Never mind the coups, protests and floods—tourists keep coming to Thailand

A tourist walks past policemen in Bangkok.
A tourist walks past policemen in Bangkok.
Image: Reuters/Chaiwat Subprasom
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Tourists just keep flocking to Thailand, despite the country’s chronic political woes and and mass demonstrations.

In 2006, the country’s prime minister was overthrown in a military coup. In 2008, Bangkok’s international airport was closed for a week after it was stormed by protesters, stranding thousands of travelers. Protracted demonstrations in the middle of the capital culminated in an army crackdown that killed more than 80 people in 2010. Massive floods in 2011 inundated large swaths of Bangkok and other parts of the country. And in recent weeks, protesters have swarmed various sites in Bangkok in an attempt to overthrow the government.

Not only are tourists still coming, but they’ve been arriving in increasing numbers in recent years, according to government data.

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That’s a relief to Thai authorities, since last year the country counted on travel and tourism for 7.3% of its gross domestic product, according to a report (PDF) from the World Travel and Tourism Council. In ten years, that contribution could grow to 8.7% of GDP, the Council reckons. The sector is important for jobs, as well, employing more than 2 million people last year—some 5.2% of all employment.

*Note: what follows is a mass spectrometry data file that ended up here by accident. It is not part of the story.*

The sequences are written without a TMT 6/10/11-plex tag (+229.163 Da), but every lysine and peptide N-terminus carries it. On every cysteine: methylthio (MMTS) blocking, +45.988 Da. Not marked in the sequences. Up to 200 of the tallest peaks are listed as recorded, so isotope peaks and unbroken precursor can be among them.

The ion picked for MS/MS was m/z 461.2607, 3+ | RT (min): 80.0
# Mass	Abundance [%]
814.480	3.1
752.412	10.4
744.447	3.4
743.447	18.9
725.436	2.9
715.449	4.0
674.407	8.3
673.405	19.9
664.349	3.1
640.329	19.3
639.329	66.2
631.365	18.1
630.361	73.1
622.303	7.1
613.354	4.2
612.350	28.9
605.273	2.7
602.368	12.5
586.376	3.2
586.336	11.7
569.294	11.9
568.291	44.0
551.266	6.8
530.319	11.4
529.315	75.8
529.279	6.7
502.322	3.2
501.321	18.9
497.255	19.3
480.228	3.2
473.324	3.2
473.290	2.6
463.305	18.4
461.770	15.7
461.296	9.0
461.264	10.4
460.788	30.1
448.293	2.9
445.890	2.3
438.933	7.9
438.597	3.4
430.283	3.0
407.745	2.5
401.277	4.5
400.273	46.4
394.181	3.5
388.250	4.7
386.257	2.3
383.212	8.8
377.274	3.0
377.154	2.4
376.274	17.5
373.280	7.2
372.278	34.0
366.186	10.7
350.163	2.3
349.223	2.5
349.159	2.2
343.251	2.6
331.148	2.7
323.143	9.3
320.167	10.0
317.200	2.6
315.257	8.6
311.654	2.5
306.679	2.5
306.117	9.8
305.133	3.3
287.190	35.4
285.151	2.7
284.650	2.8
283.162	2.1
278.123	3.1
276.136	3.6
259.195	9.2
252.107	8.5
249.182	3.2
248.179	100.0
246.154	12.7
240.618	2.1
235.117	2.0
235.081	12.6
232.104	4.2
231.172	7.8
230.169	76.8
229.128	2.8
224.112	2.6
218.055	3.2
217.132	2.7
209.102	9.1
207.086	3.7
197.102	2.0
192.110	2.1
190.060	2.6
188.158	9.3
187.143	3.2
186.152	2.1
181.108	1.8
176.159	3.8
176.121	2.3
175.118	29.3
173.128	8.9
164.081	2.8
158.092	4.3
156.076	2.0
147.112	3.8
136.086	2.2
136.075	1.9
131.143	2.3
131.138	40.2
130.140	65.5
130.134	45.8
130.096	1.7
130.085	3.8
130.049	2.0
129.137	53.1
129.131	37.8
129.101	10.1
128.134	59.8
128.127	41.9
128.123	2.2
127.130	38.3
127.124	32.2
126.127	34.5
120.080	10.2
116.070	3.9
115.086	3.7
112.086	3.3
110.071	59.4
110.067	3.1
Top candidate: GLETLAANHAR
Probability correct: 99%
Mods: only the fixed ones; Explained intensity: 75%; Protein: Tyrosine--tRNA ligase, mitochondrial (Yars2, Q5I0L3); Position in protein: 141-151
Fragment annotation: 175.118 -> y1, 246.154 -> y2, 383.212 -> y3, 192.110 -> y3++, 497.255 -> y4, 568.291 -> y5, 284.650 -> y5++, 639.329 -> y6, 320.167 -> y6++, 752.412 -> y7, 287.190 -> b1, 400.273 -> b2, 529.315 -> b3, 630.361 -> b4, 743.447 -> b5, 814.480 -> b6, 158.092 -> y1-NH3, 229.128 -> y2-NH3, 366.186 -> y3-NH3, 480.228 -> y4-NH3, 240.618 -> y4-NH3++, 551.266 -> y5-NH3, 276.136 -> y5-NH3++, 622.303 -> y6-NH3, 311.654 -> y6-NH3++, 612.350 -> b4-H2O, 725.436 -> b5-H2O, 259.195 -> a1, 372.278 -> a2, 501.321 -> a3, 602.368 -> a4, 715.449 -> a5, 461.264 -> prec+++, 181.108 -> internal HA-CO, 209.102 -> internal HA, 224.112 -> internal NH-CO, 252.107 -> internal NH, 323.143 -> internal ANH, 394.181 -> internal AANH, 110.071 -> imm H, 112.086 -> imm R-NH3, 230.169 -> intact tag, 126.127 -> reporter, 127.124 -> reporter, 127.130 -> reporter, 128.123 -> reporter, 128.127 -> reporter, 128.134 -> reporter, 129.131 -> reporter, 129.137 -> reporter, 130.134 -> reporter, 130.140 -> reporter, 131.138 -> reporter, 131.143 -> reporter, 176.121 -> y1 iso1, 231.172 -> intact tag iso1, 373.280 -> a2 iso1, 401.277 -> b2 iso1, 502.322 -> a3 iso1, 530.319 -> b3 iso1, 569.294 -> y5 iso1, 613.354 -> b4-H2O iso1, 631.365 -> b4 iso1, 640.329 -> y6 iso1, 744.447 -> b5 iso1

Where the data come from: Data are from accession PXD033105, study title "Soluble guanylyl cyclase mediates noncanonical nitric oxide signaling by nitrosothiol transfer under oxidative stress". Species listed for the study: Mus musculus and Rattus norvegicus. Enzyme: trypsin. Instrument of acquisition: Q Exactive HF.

Indeed, despite the recent turmoil, Bangkok was this year named the world’s most popular tourist destination, beating London for the top spot in the “Global Destination Cities” Index. The capital is set to receive some 15.98 million visitors this year, with Chinese tourists in particular coming to the city to shop, since it’s inexpensive compared to regional rivals like Singapore and Hong Kong.

One reason foreign tourists don’t seem to be deterred by Thailand’s upheavals is that many of the country’s attractions are outside typical trouble spots, from the hilly north of the country to beaches in the south; troubles in Bangkok don’t usually translate into issues elsewhere.

Thai tourism officials appear to have have developed not just nerves of steel, but also expertise in communicating that despite all of the country’s political dysfunction, its various attractions are still open for business. The Tourism Authority of Thailand maintains a map of Bangkok protest sites, and even provides live video of the northern city of Chiang Mai and the beach in Koh Samui to assuage nervous travelers.

“Tourists need not be alarmed of the presence of security forces and checkpoints in Bangkok,” The Association of Thai Travel Agents said yesterday in an update on its website. Not that officials are overly worried: The country welcomed 21 million visitors through October this year, meaning it’s on track to set a new annual record.